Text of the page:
Kinship. The key unit among rural Aveyronnais farmers is the ostai or "house," a farm unit associated with an ongoing patriline (designated by a family name) and a fixed location in space (designated by a place name). Kinship is figured bilaterally, but the core of the ostai is an unbroken, singlestranded father-to-son line. In general, the eldest son carries on the line, inheriting the farm and fathering its next heir. Other children are distanced from the line. They may move away from the farm, keeping the family name but losing identity with its named place. Alternatively, they may stay but must remain unmarried, becoming collaterals rather than ascendants to the line. In this system, more emphasis is placed on descent than on affinal ties. The key relationship is Between father and eldest son. The mother-eldest son tie is also important: an in-marrying woman, permanently alien to the line, establishes herself within it as mother to its heir, her eldest son, a relationship she is expected to carefully develop and defend in turn against the demands of his own wife, her daughter-in-law.
Marriage. An ostai heir is expected to marry the daughter of an ostai of equal status to his. The bride, bringing a dowry of cash or movable goods, joins the ostai household of her husband and his parents. In the absence of a male heir an heiress is designated; she is normally expected to marry a younger son from a socially superior ostai, who also brings a dowry and moves into the household of his wife and parents. Otherwise, daughters and younger sons are expected to marry someone of roughly equivalent social status, do not receive dowries, and set up households separate from the parents of either. Divorce is not tolerated and premature widowhood of an in-marrying spouse is problematic. If childless, she or he may be sent away with her or his dowry. A widowed inmarrying spouse with small children is expected to marry the brother- or sister-in-law who will replace the deceased as heir to the ostai. If the children are nearly grown, the widow or widower may temporarily take over the ostai until the legitimate heir is able to do so.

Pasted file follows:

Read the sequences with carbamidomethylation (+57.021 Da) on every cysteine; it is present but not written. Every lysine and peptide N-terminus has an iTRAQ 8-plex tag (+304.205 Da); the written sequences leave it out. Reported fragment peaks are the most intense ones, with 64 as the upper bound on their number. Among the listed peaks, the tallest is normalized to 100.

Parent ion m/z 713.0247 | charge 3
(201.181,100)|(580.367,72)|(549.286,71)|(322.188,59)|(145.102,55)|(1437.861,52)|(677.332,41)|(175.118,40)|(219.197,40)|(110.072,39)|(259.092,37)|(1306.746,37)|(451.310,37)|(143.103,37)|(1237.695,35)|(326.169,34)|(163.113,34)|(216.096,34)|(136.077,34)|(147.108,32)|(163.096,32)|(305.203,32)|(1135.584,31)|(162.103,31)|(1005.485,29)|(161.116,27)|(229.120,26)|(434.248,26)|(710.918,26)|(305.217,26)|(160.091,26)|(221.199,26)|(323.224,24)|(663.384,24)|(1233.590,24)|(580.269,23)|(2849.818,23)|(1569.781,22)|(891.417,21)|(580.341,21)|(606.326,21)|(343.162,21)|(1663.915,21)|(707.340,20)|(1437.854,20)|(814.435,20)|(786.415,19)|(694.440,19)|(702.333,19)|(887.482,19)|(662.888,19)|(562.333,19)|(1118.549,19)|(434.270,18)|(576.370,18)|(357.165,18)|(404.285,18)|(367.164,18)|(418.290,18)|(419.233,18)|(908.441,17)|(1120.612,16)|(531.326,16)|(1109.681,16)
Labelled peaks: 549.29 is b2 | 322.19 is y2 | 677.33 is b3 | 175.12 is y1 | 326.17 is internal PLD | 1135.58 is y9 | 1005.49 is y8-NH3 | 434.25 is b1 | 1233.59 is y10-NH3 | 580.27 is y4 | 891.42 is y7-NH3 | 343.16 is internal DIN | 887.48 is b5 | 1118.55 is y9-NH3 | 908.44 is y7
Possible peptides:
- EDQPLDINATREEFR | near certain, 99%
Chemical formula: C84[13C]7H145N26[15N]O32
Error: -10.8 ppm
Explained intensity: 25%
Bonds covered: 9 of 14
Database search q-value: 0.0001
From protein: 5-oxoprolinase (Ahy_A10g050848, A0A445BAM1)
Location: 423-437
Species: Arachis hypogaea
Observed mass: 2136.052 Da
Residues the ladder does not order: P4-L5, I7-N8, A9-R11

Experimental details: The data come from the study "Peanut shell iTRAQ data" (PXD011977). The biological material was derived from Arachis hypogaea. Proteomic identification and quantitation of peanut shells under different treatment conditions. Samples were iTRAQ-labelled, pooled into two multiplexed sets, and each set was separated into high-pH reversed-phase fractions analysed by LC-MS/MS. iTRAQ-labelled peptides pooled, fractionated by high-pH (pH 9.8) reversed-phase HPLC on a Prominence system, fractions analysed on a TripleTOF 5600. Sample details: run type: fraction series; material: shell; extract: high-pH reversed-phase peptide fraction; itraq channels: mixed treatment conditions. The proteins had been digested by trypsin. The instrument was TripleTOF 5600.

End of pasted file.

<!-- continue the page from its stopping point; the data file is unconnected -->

Domestic Unit. The ostai household ideally takes a stem family form: an older couple, their eldest son and heir with his wife and children, and their unmarried daughters and younger sons. This pattern, requiring some measure of prosperity, has become more frequent, at least in some areas of the Aveyron, as the local economy has moved away from meager subsistence levels. Nonostal households generally take a nuclear family form.
Inheritance. The Aveyron, in a region of southwestern and central France where impartible inheritance was practiced historically, stands out today as a department in which this practice persists most strongly, despite its illegality since the promulgation of the Napoleonic Code nearly two centuries ago. Generally, farms are passed intact from father to eldest son. Farm value is routinely underassessed, and the share legally due to daughters and younger sons frequently remains an unpaid and unexpected promise. Recourse through the court system is generally considered an unattractive alternative to the social pressures and internalized values underpinning the "rights of the eldest" ( droit de l'ainesse ). The incidence of male primogeniture inheritance, like that of stem family households, has increased with growing prosperity.